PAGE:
Cassia / Senna


Scientific names: Cassia acutifolia and Cassia angustifolia.

C. acutifolia (Alexandria senna) is native to Egypt and the Sudan while C. angustifolia (Tinnevally senna) is native to Somalia, the Middle East, and India. The top parts are harvested, dried, and graded. There are more than 400 known species of Cassia. Wild sennas (C. hebecarpa and C. marilandica) grow on moist banks and woods in the eastern United States, but are not used commercially. Cassia is also a common name for cinnamon, but that is a different plant. The plant derives its name from the Arabic “sena” and from the Hebrew word “cassia,” which means “peeled back,” a reference to its peelable bark.

Traditional/Ethnobotanical uses

Senna first was used by Arabian physicians as far back as the 9th century AD. It has long been used in traditional Arabic and European medicine as well, primarily as a laxative. The leaves have been brewed and the tea administered for its strong laxative effect. Because it often is difficult to control the concentration of the active ingredients in the tea, an unpredictable effect may be obtained. Therefore, standardized commercial dosage forms have been developed, and these concentrates are available as liquids, powders, and tablets in OTC laxatives.

General uses

Senna is most commonly used as a laxative.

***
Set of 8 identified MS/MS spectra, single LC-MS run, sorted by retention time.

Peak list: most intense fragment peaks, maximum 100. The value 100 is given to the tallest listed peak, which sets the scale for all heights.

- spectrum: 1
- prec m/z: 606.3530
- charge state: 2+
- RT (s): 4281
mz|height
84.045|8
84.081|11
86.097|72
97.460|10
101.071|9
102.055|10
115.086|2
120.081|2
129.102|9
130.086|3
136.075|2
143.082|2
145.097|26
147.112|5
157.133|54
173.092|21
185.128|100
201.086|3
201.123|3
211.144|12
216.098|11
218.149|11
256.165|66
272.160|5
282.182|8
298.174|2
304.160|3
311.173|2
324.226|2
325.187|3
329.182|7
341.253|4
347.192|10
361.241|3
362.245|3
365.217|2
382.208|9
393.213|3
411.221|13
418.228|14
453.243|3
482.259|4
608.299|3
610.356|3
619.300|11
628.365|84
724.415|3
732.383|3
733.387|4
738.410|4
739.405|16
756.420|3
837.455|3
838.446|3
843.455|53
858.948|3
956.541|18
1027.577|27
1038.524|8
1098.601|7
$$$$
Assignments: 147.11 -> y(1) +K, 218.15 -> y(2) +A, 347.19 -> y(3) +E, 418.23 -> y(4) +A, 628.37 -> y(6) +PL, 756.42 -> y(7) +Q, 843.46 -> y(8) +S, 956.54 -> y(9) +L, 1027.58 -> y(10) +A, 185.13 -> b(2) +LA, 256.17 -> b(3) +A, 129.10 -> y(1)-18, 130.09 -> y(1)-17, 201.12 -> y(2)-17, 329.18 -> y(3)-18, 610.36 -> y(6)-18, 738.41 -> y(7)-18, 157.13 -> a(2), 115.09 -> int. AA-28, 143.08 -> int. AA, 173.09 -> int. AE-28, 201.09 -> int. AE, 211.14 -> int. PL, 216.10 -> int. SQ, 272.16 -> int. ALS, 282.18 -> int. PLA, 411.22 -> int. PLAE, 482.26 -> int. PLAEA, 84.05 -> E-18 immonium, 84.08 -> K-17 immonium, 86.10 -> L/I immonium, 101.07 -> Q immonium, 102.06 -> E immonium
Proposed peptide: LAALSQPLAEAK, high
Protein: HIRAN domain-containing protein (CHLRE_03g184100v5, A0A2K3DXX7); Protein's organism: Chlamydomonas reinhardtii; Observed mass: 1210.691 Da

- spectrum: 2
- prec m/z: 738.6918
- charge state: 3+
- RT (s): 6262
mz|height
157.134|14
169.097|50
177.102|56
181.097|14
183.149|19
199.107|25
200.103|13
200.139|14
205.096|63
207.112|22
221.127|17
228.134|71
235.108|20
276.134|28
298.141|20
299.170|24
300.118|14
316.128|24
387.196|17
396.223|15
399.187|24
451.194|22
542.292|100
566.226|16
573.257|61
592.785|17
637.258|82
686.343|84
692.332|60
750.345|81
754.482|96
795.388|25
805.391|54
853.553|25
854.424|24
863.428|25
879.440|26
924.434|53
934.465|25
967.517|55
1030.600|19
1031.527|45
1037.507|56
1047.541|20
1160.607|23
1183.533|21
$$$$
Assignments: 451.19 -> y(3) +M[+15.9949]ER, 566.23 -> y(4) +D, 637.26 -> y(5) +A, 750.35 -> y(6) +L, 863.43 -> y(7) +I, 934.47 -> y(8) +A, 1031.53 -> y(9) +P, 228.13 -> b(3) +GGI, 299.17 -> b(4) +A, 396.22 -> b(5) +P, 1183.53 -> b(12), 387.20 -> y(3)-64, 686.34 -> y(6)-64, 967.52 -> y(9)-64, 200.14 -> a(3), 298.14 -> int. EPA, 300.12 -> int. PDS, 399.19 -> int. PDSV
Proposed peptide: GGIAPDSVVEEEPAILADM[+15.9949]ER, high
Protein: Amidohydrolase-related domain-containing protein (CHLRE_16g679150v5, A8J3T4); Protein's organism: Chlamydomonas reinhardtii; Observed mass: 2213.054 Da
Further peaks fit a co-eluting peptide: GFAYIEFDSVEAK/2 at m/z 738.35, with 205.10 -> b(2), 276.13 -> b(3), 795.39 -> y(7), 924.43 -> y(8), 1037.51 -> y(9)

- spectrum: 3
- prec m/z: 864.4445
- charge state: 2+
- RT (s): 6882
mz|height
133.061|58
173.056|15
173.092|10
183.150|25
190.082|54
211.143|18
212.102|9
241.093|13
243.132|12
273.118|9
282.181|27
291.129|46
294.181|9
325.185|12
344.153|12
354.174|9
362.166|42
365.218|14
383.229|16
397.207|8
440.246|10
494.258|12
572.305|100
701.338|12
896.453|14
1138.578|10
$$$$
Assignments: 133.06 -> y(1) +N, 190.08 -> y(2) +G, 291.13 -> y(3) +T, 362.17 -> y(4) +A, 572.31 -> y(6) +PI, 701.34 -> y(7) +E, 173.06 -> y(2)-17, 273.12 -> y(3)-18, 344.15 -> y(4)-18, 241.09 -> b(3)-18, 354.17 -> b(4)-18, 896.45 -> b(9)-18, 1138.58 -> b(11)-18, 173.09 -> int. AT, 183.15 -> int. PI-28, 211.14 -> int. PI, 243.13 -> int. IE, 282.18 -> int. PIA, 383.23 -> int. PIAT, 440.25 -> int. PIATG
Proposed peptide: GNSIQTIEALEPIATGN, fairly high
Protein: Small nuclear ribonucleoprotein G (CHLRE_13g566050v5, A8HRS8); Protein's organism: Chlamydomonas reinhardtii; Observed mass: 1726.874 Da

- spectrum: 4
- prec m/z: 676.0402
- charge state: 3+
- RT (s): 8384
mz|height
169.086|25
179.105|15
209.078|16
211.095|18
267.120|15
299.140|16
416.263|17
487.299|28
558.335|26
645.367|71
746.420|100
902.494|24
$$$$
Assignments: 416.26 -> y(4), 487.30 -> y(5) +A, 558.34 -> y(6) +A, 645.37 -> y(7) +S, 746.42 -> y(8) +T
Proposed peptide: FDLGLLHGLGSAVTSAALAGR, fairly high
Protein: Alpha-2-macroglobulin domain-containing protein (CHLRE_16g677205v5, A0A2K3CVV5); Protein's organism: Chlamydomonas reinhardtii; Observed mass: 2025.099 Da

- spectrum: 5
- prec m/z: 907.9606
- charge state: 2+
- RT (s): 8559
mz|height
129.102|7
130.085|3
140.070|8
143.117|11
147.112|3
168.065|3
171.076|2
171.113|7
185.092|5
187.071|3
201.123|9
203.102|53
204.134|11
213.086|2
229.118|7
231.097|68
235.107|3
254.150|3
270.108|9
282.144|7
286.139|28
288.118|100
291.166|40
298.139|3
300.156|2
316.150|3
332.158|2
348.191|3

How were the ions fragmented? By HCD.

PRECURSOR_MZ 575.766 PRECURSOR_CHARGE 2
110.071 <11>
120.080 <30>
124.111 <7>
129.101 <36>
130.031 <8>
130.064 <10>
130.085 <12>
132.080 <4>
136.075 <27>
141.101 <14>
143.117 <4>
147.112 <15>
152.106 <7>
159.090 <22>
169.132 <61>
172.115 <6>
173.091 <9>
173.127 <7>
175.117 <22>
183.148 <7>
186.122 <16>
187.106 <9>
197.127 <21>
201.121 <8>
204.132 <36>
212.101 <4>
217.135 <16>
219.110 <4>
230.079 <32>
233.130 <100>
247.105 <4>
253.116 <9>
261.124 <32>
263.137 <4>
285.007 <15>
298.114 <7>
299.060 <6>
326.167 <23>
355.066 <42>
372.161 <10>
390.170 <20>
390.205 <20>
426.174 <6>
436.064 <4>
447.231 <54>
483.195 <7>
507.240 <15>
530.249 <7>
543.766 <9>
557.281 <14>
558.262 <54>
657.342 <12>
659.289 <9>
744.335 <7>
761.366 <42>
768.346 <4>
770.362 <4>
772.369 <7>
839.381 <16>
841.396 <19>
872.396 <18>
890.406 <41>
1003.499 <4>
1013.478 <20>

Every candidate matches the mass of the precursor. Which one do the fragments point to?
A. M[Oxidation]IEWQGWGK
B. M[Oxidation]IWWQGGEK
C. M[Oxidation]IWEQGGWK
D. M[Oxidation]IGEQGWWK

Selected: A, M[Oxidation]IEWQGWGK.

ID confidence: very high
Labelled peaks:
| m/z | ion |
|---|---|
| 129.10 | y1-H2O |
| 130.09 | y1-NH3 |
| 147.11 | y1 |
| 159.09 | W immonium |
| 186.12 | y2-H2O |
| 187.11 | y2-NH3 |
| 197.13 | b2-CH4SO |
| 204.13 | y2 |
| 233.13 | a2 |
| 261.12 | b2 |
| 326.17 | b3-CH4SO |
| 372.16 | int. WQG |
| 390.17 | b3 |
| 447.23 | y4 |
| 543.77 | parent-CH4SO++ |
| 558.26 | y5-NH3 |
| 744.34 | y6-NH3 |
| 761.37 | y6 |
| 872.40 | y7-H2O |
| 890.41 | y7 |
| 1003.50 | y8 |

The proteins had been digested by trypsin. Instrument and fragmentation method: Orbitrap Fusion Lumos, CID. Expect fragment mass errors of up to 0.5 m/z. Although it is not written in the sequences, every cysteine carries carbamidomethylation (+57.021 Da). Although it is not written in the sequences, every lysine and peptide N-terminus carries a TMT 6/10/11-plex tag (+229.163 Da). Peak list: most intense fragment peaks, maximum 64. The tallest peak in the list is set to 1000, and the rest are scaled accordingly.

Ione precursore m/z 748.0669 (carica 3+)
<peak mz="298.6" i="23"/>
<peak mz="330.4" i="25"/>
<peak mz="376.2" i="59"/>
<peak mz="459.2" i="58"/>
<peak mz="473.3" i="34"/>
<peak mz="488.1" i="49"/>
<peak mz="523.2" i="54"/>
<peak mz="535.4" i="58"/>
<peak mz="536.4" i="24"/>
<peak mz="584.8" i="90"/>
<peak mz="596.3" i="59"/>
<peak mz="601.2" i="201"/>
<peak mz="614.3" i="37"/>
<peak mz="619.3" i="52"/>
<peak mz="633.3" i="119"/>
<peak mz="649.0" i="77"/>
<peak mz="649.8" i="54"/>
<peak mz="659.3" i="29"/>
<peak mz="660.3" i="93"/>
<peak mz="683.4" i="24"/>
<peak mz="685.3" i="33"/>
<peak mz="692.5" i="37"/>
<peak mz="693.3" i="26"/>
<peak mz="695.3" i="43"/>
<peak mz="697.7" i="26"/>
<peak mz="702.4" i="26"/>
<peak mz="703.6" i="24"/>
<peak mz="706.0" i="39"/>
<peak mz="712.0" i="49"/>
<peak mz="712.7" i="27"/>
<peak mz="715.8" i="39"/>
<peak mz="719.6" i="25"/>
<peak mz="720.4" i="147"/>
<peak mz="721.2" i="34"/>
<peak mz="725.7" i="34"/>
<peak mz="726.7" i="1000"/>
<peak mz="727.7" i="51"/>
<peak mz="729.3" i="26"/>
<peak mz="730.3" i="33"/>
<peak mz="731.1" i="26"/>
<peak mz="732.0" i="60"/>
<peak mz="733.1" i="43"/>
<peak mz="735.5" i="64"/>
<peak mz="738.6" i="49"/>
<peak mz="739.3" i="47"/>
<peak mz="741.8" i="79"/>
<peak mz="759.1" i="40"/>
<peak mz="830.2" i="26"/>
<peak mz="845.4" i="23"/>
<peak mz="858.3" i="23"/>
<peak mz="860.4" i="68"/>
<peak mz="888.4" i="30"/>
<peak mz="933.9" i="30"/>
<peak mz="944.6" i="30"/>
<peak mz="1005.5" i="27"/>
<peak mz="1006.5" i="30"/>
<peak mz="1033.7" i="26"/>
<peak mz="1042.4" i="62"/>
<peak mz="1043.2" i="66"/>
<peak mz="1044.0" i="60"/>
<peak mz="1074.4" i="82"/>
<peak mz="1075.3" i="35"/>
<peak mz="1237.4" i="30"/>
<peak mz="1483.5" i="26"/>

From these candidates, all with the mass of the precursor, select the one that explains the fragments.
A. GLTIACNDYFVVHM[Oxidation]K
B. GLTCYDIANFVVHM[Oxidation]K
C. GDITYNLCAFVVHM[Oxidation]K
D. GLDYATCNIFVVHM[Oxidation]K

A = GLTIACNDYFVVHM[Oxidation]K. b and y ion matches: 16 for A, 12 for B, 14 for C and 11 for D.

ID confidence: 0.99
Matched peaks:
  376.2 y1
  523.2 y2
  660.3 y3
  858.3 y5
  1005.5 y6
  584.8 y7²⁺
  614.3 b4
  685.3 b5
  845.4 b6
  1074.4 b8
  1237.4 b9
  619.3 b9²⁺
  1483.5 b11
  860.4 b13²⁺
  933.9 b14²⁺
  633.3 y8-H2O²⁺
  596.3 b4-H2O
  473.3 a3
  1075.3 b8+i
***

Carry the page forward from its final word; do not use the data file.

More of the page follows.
What is the dosage of Senna?

Senna leaves or pods have been used as a laxative at doses of 0.6 to 2 g/day, with a daily dose of sennoside B from 20 to 30 mg. The brand Senokot is available in 8.6 and 17.2 mg tablets. A bitter tea can be made containing senna 0.5 to 2 g (ie, ½ to 1 teaspoon). Senna should not be used at higher doses or for extended periods of time.

Is Senna safe?


Senna is contraindicated in patients with intestinal obstruction, ulcerative colitis, appendicitis, and Crohn disease. Senna is not recommended for children younger than 2 years of age.


Use with caution until more definitive information is known. Some data suggest stimulation of the uterus, mutations, and other gene damage with senna usage, while other sources suggest it is the laxative drug of choice in pregnancy.


Use of senna with drugs known to deplete potassium, such as diuretics, should be limited or avoided. Because senna may cause diarrhea, caution is warranted in patients receiving warfarin, because diarrhea can reduce the absorption of vitamin K and increase the risk of bleeding.

Side Effects

Senna may cause diarrhea, loss of fluids, high blood potassium, and abdominal pain or cramping. The long-term use of senna has resulted in pigmentation of the colon, reversible finger clubbing, wasting, and dependence on the laxative. Children, particularly those wearing diapers, may experience severe diaper rash, blister formation, and skin sloughing. Case reports indicate a possible association between long-term administration of senna and liver damage.


Case reports of senna toxicity are available and include coma and nerve damage after ingestion of a senna-combination laxative, as well as liver damage after long-term use of the plant.


Senna. Review of Natural Products. Facts & Comparisons [database online]. St. Louis, MO: Wolters Kluwer Health, Inc; December 2010.